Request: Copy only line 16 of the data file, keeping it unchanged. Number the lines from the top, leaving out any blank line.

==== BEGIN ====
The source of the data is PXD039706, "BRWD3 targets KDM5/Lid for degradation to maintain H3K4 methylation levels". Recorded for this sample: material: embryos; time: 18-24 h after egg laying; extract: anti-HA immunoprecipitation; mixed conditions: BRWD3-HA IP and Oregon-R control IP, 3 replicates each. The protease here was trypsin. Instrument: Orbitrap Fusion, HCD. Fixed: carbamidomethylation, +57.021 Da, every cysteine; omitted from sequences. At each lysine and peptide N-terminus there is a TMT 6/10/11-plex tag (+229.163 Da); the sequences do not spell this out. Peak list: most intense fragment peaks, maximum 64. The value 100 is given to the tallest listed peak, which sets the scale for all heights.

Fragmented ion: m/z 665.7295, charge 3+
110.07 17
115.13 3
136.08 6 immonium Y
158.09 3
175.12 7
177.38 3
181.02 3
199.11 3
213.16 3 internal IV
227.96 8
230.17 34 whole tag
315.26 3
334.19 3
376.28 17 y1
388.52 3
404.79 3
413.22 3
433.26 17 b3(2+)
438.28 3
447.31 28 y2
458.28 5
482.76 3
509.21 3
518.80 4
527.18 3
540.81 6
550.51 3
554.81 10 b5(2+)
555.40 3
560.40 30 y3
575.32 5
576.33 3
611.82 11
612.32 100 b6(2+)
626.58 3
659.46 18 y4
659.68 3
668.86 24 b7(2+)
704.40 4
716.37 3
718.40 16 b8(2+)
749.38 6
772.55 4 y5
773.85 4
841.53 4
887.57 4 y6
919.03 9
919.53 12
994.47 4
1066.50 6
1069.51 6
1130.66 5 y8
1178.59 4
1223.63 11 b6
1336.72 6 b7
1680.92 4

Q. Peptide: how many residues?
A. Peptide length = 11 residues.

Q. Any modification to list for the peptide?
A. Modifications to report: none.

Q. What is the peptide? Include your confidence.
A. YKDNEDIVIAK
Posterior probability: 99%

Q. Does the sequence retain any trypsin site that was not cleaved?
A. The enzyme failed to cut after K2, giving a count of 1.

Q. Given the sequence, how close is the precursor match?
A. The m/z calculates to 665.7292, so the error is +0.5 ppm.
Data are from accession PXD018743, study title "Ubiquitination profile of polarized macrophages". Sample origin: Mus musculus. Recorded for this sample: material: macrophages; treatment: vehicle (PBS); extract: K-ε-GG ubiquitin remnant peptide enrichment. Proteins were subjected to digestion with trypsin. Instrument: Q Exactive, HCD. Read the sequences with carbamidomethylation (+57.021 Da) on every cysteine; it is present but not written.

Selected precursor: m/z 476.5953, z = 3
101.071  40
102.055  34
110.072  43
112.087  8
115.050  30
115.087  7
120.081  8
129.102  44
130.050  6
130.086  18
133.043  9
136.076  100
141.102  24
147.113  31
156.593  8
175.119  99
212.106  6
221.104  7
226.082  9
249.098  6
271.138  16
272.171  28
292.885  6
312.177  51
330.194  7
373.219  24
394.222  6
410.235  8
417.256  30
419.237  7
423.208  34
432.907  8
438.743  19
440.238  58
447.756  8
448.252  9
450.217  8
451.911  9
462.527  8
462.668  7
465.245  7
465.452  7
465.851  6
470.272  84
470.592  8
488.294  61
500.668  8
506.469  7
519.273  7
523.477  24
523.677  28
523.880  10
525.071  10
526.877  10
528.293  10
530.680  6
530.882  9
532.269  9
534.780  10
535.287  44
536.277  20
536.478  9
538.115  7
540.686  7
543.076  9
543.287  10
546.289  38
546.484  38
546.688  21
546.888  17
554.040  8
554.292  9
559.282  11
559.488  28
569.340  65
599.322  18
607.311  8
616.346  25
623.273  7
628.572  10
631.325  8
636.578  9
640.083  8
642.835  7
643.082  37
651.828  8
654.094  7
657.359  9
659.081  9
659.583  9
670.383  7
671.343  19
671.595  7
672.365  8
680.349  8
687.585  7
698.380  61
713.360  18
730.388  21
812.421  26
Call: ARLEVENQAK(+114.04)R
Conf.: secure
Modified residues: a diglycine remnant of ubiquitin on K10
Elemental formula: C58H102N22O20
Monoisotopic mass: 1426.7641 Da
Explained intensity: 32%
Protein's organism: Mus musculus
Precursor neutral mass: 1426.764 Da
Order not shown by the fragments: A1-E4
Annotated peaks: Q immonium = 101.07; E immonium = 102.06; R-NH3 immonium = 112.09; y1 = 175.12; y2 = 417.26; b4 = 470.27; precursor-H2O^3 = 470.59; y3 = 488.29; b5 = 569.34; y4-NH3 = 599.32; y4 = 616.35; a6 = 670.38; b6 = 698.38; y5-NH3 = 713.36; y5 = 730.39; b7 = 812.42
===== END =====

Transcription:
376.28 17 y1